Sales: $155.6 million (1996)
Stock Exchanges: NASDAQ
SICs: 2879 Pesticides & Agricultural Chemicals, Not Elsewhere Classified; 0181 Ornamental Nursery Products
Mycogen Corporation is an agricultural biotechnology company focusing on the development of genetically engineered, pest-resistant crop seeds and environmentally safe bioinsecticides. Agrigenetics, Inc., a majority owned subsidiary doing business as Mycogen Plant Sciences, is the sixth largest crop seed company in the United States. The company also operates Soilserv, Inc., which provides custom crop-protection services to growers in California and Arizona. In 1996, 55 percent of Mycogen’s stock was acquired by DowElanco, a subsidiary of Dow Chemical Co.
Company Origins in the 1980s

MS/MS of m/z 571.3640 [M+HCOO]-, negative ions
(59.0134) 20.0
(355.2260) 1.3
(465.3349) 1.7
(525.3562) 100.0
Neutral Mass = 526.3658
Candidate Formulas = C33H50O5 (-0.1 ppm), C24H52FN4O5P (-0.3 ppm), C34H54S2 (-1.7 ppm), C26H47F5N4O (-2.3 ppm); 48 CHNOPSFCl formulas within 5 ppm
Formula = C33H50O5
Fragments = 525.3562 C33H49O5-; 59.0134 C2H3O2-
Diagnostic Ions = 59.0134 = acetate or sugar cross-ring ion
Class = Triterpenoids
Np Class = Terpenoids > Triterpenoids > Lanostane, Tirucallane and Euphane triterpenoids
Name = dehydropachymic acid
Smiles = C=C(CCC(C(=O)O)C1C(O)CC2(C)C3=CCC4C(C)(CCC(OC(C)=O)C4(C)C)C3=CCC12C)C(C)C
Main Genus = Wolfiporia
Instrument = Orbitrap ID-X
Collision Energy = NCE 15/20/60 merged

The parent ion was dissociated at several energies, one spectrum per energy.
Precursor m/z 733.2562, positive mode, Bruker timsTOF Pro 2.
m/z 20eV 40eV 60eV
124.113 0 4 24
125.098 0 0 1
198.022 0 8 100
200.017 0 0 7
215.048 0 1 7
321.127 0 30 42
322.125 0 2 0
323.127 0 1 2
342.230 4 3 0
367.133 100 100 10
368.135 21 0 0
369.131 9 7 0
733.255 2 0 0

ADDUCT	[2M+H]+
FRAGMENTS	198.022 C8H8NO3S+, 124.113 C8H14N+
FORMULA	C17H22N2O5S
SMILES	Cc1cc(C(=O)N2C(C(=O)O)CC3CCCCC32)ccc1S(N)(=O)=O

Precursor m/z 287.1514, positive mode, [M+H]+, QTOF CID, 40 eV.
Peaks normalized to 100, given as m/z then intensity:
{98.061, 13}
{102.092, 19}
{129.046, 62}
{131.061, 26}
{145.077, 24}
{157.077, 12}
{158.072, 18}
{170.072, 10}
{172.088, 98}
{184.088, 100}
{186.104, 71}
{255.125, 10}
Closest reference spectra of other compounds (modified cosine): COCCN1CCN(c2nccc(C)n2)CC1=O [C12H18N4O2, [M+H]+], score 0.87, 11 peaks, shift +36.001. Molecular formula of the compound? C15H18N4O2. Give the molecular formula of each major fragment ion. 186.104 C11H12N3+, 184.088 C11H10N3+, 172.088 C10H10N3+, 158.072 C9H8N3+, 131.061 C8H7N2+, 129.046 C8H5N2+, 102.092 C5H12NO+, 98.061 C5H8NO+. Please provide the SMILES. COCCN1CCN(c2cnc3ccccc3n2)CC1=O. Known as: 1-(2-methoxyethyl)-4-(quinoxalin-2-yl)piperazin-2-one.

The Mycogen Corporation was formed in 1982 by members of the San Diego business and scientific communities, including David H. Rammler, a partner in the venture capital firm of Vanguard Associates, who served as the first chairman of the company, and Andrew C. Barnes, a biochemist with an MBA from the Stanford School of Business. The original concept was to develop environmentally safe herbicides from fungi using genetic engineering, thus the name Mycogen, coined from the Greek word for fungus and genetics. However, by 1985, the company was researching the use of dead bacteria as a delivery system for environmentally safe insecticides. The delivery system, which Mycogen called MCap (later CellCap), used the bacterium Bacillus thuringiensis (B.t.) to produce and encapsulate toxic proteins genetically engineered to target specific agricultural pests. In 1987, Mycogen received a permit from the U.S. Environmental Protection Agency (EPA) to conduct field tests of its patented MCap technology against the Colorado potato beetle.